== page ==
Eminent domain is one of those areas of the law that probably sounds dry and technical — that is, until it’s your property that the government wants to take.
Melissa Sherman of Spencer Fane has worked on a lot of condemnation cases, and from her perspective most school districts, cities and other governmental entities would prefer to negotiate than file a lawsuit. But they’re not always good at explaining that.
“I think a lot of condemning authorities don’t have the right people in place to effectively negotiate with property owners,” Sherman said. “They go in and they take a strong approach, and it’s not well received by people who are upset because their property is being taken. But as a woman, I can come in and be a little more delicate about the situation, communicate to them that I wish we didn’t need to be in this position.”
That judicious approach makes sense, as it was a judge’s visit to her ninth-grade class in Bonner Springs, Kansas, that first sparked her interest in the law.
“I was struck by what he had to say,” Sherman said. “It was pretty clear to me at that time that that’s the path I needed to follow.”
Shortly after graduating from the University of Kansas School of Law in 2001, Sherman clerked at the Johnson County District Court for Judge Steve Leben, who now sits on the Kansas Court of Appeals. The experience made her appreciate how difficult a judge’s job can be, and while she said she doesn’t have any aspirations to sit on the bench herself, it taught her a valuable lesson in how to address cases.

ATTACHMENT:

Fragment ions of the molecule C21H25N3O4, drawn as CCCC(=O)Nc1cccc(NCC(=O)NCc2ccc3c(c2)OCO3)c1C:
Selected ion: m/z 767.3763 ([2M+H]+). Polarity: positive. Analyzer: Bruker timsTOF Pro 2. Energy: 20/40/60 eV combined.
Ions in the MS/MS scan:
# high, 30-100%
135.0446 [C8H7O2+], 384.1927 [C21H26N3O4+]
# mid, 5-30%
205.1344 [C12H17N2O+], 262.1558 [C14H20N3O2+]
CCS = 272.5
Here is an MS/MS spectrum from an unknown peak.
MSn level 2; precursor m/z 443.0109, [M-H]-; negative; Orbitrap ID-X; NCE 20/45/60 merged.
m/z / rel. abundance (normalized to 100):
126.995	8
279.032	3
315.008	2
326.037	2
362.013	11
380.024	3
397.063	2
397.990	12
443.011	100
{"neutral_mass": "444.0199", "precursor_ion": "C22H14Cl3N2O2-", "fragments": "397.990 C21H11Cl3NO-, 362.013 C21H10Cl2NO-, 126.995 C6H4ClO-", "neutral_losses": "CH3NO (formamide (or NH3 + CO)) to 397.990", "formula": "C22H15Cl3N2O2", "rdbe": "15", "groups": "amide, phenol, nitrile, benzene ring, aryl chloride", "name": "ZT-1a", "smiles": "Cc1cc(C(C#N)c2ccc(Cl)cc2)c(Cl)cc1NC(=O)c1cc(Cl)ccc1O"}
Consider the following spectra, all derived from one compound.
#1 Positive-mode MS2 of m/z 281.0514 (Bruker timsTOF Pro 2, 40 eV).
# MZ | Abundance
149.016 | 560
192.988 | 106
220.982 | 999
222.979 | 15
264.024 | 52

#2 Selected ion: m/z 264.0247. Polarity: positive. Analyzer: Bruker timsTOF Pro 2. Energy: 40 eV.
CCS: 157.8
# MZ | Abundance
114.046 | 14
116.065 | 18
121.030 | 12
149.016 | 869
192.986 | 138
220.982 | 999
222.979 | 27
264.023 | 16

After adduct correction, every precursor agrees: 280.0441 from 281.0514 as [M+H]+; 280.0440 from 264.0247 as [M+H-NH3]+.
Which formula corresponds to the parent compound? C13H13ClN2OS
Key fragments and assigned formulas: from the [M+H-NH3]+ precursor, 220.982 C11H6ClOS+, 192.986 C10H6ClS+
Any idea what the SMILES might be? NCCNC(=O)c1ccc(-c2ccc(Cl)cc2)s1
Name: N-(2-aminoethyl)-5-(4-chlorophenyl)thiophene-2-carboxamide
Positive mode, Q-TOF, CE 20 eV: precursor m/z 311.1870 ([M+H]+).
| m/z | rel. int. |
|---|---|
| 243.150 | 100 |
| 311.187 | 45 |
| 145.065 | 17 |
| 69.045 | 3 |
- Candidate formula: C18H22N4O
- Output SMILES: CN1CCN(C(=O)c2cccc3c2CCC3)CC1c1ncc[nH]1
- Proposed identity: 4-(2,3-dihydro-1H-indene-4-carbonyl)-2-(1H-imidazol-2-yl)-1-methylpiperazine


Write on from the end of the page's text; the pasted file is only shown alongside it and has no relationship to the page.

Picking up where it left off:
“Take on every matter in the same way,” she said. “From the small matter to the million-dollar matter, you ought to approach it with that same care and give the client the same amount of attention.”
Following her clerkship, Sherman joined Lathrop Gage, where she was a partner until joining Spencer Fane last year. Beyond her eminent-domain work, she also serves as outside general counsel to a number of businesses. It’s an area she wants to explore more, as it enables her to help businesses solve legal issues before they arise.
“When you’re talking about a lawyer-counselor, that is some of the best counseling you can do,” she said.
Sherman has three daughters, ages 12, 10 and 7, and like many attorneys she has to navigate the tension between home and office. But it helps that her daughters “all think it is fantastic that I’m a lawyer,” she said, and she tries to make teachable moments of those times when work intrudes on home life.
She recounted a recent time when she had to work late on a project. She emailed it to the client on her way out the door, and by the time she’d returned she’d received a reply, telling her it was exactly what was needed and thanking her profusely.
“I read that part of her email to my girls when I came home so they would understand,” Sherman said. “That makes them feel so proud. That helps them understand that Mommy may not be home until 7 [p.m.], but she’s out there helping people. That’s a good lesson for them.”